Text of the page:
It might be difficult to choose bathroom tiles for a tiny bathroom, whether for the walls or the flooring. But don’t worry, we’ve got lots of advice to help you make the best decision possible. Below, we’ve compiled our bathroom design expertise to help you figure out which bathroom tiles you’ll need. We’ve got you covered on everything from the optimum tile size for your floor to what will fit with your walls to just add to the sensation of space.
What is the most appropriate tile size for a tiny bathroom?
Myths about little bathroom tiles are debunked!
Myth 1: Small tiles should not be used.
Smaller bathroom tiles may be too busy in a small bathroom, but if you’ve discovered some little bathroom tiles you like, go ahead and use them! Use smaller tiles for smaller spaces (shower, backsplash, alcoves) and larger bathroom tiles for larger areas.
Myth 2: Only light-colored tiles should be used.
Although we all know that lighter colors make a room seem larger and brighter, it doesn’t mean you shouldn’t use darker colors in smaller areas. As the constraints become less evident, a dark tile may create a feeling of depth and, like a brighter tile, can make a room appear larger.
Myth #3: Stay away from crowded patterns.
While we wouldn’t advise going all the way to the ceiling on every wall, patterned bathroom tiles can have a place in a tiny bathroom. Simply add design to one wall, a backsplash, or the whole floor, and leave the rest plain. Click here to read about Using these DIY tips to install your bathroom tiles.
Despite popular belief, tile size is not influenced by the size of the bathroom. A huge tile may really help a tiny bathroom. The walls and floor are less congested with fewer grout lines, and the space seems to be larger.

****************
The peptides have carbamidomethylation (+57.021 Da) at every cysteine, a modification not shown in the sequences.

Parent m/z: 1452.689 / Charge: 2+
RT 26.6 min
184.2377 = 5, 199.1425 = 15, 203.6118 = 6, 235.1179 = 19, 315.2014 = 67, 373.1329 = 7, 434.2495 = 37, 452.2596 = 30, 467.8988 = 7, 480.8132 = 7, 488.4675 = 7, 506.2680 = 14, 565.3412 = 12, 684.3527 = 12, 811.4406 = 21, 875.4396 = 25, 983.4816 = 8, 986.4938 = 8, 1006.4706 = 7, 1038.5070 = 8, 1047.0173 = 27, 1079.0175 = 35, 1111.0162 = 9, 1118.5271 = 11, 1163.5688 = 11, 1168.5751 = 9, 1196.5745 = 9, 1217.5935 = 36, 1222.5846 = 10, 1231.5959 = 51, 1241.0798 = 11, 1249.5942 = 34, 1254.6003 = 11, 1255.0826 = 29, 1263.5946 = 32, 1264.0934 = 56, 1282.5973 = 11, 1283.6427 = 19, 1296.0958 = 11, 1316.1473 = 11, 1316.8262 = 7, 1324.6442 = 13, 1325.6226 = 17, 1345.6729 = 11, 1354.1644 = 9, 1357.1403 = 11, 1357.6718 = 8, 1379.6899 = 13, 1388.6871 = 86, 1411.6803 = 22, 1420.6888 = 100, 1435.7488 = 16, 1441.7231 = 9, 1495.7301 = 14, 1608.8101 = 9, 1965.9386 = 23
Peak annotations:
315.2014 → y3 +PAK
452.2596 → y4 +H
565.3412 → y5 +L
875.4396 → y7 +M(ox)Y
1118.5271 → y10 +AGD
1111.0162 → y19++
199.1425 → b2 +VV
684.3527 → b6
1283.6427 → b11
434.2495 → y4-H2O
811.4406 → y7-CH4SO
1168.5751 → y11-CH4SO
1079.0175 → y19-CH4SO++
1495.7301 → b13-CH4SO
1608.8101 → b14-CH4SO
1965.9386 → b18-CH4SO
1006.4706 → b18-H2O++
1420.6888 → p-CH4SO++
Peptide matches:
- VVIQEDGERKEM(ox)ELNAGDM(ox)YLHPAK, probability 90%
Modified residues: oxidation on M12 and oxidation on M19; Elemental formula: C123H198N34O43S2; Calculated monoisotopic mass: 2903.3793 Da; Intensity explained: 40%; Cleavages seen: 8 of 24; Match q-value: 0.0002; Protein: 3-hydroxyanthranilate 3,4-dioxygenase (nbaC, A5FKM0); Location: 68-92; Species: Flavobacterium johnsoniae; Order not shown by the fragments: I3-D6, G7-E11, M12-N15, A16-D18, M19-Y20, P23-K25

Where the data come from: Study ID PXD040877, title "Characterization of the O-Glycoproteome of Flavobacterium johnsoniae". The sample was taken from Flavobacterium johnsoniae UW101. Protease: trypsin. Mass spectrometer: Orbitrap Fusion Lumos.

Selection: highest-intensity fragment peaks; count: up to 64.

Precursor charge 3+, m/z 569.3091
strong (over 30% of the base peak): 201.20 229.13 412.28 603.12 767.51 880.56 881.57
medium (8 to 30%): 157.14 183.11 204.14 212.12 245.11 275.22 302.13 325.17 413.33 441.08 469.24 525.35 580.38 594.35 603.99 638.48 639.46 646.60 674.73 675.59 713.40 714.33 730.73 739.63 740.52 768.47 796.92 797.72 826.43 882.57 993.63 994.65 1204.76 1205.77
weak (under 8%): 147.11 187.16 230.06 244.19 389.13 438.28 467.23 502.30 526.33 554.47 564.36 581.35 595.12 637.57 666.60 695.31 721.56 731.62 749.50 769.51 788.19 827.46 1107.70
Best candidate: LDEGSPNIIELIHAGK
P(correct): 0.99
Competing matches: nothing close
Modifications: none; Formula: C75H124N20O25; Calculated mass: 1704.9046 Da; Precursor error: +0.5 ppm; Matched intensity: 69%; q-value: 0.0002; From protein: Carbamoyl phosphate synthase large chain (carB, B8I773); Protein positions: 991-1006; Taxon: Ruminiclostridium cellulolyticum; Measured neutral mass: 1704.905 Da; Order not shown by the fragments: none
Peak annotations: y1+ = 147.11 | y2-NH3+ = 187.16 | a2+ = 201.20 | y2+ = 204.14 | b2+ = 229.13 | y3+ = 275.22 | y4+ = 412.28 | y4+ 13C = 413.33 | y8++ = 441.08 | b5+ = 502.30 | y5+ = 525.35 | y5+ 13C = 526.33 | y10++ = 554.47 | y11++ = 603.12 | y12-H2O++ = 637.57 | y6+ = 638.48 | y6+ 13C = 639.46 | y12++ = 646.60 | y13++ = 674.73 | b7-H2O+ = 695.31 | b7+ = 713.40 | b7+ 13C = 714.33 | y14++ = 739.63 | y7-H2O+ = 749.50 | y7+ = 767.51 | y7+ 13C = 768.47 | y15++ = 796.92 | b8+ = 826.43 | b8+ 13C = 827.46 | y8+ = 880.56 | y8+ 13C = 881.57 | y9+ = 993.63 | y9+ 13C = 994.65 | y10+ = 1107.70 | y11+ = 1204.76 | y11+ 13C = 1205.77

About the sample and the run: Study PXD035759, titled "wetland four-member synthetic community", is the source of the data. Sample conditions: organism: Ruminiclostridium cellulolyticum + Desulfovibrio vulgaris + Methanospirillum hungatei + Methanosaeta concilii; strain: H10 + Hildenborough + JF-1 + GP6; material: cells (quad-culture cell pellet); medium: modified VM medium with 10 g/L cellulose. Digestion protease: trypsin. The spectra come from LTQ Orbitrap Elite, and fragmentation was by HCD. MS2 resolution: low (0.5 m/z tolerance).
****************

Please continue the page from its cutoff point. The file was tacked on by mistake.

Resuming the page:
Using smaller bathroom tiles, such as mosaics, can result in a lot of grout lines, giving the bathroom walls a grid-like look that will make you feel boxed in, making your bathroom seem even smaller.
However, this does not rule out the possibility of using tiny bathroom tiles. If you’ve fallen in love with some lovely mosaics, you can mix it up a little by using different sized tiles in different zones of your bathroom, with smaller bathroom tiles limited to the showering area, a larger format tile used in the majority of the room, and mosaic tiles in alcoves or recesses (areas you don’t expect to feel generously-sized).
It’s difficult to know what size tile would work in a tiny bathroom by looking at it on a tile store shelf, so ask for samples (a couple to put out on a sample board if you can) to see them in action.
Are you planning on tiling a bathroom wall yourself? This is perhaps the ideal moment to highlight that we have a really simple step-by-step tutorial to assist you.
Is it important how the tiles are laid out?
Laying your bathroom tiles in diagonal patterns in tiny bathrooms is a brilliant technique that fools the eye into thinking the space is larger than it is. When you look at conventional squares alternatives, counting them is rather simple, but when you arrange them diagonally, your attention is pulled to the room’s longest dimensions. Popular chevron designs are great for this.
If you don’t like the look of a diagonal tile pattern, try putting your bathroom tiles in a brick bond. This is a common option for metro bathroom tiles, and it helps to reduce the grid pattern impression, which may emphasize a room’s restricted width and height.